Aletha Tippett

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Pressure Ulcer Prevention

by Aletha Tippett MD

How do you prevent pressure ulcers? This is an interesting question and one that eludes many. Currently, I am involved in reviewing research proposals to prevent pressure ulcers (injuries). The funny thing is that there is nothing new. Everyone is using the same known techniques, just trying different forms. However, there is a proven way to prevent pressure ulcers and it was done years ago in a Cincinnati nursing home I was working in without any fanfare. The results from this nursing home wound care program were even published.1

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Tetanus Immunization

by Aletha Tippett MD

Tetanus is a multisystem disease that occurs worldwide and is caused by the bacterium Clostridium tetani. This bacterium is present in feces and soil. Tetanus has been mostly eradicated in the United States because of childhood immunization; however, there have been reported cases among immigrants, as well as young adults who partake in higher-risk behaviors such as body piercing and tattooing and those who fail to maintain adult booster immunization. Other risk factors include diabetes or chronic wounds. It is fatal in approximately 10% to 30% of cases. Tetanus can be localized (with muscle contractions in the part of the body where the infection began) or generalized (affecting the entire body). Most reported tetanus cases are generalized.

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wound care and legal issues

by Aletha Tippett MD

Medical providers, and especially wound care providers, seem to always be under the looming shadow of lawsuits and legal issues. I have written about this before, but it continues to be an issue as I receive requests for legal reviews repeatedly. I have read many charts for legal reviews, and it actually is very straightforward to avoid or mitigate any legal problems.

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Lidocaine Chemical Makeup

by Aletha Tippett MD

Well known for its pain-relieving properties, lidocaine can help us with wound care in many other ways. It has been my go-to product for wound care for over 20 years. I always use viscous lidocaine squirted on any dressing. The viscous lidocaine is what is prescribed for people to gargle for sore throats, so I always knew it was safe to put on a wound. It is wonderful for pain relief. A patient might need systemic pain relief also, but the application of topical lidocaine is very effective to help alleviate local pain of wounds.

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doctor giving patient hope

by Aletha Tippett MD

I have written about so many things over the past years… Maybe now is a good time to announce that I am writing a book called Hear Our Cry, an autobiographical story about 20 years of wound care and limb salvage. The process has had quite an impact on me, reviewing all the pictures and notes from my wound patients from the past two decades.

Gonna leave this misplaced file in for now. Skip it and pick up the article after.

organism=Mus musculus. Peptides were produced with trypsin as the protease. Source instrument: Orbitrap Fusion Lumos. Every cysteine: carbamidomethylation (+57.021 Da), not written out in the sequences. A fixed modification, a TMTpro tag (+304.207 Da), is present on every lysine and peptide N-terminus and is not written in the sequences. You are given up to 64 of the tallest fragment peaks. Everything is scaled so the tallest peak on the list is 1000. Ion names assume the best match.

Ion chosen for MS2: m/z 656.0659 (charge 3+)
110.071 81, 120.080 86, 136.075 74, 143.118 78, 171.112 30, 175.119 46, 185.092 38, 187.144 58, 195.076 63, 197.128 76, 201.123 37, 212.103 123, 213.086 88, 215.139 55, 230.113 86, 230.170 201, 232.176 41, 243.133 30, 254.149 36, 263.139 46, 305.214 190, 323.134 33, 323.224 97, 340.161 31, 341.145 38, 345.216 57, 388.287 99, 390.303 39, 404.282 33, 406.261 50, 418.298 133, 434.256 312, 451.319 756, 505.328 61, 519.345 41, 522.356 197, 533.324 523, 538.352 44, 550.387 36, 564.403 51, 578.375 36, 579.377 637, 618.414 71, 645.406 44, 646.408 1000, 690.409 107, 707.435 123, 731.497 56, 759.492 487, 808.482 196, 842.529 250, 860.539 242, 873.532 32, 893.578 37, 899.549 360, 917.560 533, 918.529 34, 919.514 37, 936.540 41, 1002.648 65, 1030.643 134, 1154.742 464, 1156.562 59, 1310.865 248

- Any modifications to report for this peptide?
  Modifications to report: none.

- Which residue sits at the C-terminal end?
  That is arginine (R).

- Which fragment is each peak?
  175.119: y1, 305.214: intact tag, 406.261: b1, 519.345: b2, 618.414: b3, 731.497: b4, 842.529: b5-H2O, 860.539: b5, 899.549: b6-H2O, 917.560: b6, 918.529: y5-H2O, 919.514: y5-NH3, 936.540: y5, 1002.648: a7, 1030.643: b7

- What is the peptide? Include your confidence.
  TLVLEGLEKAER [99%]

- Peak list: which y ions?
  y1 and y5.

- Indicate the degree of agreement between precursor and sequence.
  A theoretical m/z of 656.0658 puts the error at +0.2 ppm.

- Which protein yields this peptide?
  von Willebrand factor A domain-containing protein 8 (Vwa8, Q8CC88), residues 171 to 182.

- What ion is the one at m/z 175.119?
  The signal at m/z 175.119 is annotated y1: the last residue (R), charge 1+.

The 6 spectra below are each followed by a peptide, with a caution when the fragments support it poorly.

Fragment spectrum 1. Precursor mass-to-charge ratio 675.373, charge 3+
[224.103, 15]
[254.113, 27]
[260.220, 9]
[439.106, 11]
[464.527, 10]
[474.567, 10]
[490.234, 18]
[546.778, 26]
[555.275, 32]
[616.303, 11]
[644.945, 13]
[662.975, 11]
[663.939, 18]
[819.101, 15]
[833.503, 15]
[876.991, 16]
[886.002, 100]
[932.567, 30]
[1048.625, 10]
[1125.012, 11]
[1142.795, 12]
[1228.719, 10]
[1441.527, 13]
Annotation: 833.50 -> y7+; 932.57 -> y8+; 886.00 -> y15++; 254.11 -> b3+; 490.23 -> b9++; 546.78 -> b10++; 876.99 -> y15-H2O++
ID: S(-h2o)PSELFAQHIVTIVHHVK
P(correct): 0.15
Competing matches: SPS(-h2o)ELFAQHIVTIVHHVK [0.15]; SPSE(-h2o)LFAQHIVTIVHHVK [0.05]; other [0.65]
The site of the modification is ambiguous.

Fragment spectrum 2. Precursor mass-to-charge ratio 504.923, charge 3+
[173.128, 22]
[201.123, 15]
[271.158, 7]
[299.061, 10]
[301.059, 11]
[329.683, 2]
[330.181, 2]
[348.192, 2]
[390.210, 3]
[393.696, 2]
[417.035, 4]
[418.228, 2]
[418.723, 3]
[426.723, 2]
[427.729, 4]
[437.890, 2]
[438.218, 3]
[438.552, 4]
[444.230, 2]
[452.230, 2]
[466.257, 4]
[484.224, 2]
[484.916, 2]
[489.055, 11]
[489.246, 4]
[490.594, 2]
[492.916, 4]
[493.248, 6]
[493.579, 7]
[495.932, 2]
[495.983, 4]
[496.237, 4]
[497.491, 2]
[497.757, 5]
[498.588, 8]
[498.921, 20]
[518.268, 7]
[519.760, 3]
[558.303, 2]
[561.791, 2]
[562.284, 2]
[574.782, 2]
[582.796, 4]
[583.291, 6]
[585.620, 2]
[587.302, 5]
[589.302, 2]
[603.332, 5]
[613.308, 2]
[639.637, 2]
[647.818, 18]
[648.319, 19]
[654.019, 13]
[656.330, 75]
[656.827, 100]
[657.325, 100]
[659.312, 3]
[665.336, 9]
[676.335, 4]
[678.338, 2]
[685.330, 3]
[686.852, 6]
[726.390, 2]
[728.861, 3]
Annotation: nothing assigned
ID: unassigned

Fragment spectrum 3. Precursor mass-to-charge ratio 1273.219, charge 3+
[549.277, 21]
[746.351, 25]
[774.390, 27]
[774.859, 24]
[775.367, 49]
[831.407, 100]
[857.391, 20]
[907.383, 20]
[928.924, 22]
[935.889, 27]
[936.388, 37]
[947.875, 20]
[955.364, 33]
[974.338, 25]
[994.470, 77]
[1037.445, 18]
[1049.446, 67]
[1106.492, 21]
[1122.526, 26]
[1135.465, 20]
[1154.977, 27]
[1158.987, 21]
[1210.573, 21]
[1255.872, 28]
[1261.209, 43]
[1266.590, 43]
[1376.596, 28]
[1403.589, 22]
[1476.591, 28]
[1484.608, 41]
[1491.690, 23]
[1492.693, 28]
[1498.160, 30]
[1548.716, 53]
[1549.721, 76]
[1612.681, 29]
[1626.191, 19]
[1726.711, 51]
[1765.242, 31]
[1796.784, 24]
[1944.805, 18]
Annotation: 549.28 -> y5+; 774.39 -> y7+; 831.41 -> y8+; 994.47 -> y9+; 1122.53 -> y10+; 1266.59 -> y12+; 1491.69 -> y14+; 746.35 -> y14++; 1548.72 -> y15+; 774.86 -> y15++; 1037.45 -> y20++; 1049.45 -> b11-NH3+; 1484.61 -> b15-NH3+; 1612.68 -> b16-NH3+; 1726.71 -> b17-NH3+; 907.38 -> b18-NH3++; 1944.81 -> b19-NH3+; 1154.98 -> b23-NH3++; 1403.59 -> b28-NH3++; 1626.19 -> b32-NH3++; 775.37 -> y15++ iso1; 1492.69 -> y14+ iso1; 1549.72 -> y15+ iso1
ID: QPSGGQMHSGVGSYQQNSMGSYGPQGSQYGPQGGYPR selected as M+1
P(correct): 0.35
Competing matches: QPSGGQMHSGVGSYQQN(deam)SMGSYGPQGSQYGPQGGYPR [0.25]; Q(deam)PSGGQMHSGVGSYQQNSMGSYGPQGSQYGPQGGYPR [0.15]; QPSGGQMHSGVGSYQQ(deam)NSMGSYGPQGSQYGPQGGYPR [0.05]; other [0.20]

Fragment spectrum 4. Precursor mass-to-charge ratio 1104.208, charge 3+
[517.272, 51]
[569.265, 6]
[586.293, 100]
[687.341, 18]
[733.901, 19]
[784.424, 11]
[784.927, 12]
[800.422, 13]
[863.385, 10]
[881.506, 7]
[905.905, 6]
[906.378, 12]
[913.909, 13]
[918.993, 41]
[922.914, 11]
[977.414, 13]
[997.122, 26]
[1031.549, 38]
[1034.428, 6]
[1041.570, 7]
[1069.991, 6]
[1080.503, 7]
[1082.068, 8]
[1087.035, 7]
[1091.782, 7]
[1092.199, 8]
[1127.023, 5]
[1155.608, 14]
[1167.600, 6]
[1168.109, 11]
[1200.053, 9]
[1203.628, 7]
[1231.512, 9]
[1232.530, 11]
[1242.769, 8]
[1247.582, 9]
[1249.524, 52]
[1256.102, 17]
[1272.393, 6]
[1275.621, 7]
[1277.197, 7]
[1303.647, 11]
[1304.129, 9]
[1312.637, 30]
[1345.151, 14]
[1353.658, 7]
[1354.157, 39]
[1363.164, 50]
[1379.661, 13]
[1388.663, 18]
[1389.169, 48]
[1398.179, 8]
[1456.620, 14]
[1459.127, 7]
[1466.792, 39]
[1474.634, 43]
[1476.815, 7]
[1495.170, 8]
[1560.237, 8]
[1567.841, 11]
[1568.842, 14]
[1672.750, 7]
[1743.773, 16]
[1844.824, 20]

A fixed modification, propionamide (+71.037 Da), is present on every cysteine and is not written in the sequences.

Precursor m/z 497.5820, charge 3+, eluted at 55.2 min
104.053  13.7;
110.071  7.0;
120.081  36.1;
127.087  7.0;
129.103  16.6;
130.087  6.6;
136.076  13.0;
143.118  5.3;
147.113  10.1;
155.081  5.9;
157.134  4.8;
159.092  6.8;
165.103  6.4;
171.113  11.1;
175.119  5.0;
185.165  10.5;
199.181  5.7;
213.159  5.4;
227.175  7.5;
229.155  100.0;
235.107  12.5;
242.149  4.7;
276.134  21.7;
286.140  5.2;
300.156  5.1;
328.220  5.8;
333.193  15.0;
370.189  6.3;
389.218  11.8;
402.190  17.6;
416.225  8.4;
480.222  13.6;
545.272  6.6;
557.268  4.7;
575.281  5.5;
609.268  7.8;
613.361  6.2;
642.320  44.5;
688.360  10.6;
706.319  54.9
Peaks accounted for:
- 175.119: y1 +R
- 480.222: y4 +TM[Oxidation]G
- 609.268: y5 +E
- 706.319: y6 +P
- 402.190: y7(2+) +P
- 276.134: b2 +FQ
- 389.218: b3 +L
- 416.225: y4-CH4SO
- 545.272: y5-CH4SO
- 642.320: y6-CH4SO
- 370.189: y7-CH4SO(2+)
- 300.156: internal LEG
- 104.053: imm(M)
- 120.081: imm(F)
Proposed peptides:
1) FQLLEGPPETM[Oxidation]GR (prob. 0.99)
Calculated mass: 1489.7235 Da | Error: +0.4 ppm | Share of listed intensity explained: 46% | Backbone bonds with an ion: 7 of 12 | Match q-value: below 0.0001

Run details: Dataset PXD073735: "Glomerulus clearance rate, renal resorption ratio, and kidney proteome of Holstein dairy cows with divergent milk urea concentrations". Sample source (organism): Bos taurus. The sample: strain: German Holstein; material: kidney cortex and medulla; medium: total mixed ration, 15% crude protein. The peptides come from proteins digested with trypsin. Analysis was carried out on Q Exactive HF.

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Zinc in wound healing

by Aletha Tippett MD

Well, what a surprise to find that what you have been doing all along is really the right thing to do even though you didn’t know the reason. Always, over the years doing wound care, I applied a thick layer of zinc oxide ointment around the patient’s wound, then put my dressing on the wound and covered it with a topping, usually plastic wrap pressed into the zinc oxide ointment.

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Leech Therapy

by Aletha Tippett MD

People from across the country call or email me asking about using leeches for a loved one. Usually, I tell them to try to find someone close to them to administer therapy. Often, the problem is not something a leech could help. I have written about leech therapy before, but maybe it’s time to review how leeches can be used in wound management.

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technology-in-wound-care

by Aletha Tippett MD

In looking at technology that helps in wound care, how many know about—and use—lasers? Cold lasers have been used by physical therapists for years, but cosmetic lasers can also be used. I have had tremendous success using laser therapy on wounds. Healing is much improved (and faster), with less scarring. I am not a technocrat. I’m much more old-fashioned, but the laser is a wonder.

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arterial and vascular disease

by Aletha Tippett MD

This week I saw a patient with terminal peripheral vascular disease (PVD). Seeing him reminded me of how often the severity of this disease is misunderstood. He had had amputation of the toes on his right foot due to gangrene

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medical leech therapy

by Aletha Tippett MD

I was recently reflecting on a past patient that I was treating for toe wounds on his right foot, trying to avoid amputation. His toes kept getting necrotic, to the point he went for a transmetatarsal amputation (TMA) by a fine surgeon.. The surgery was very successful and there was a beautiful flap covering the amputation site of his TMA. Unfortunately, within a day, this flap started turning blue and was showing signs of failure.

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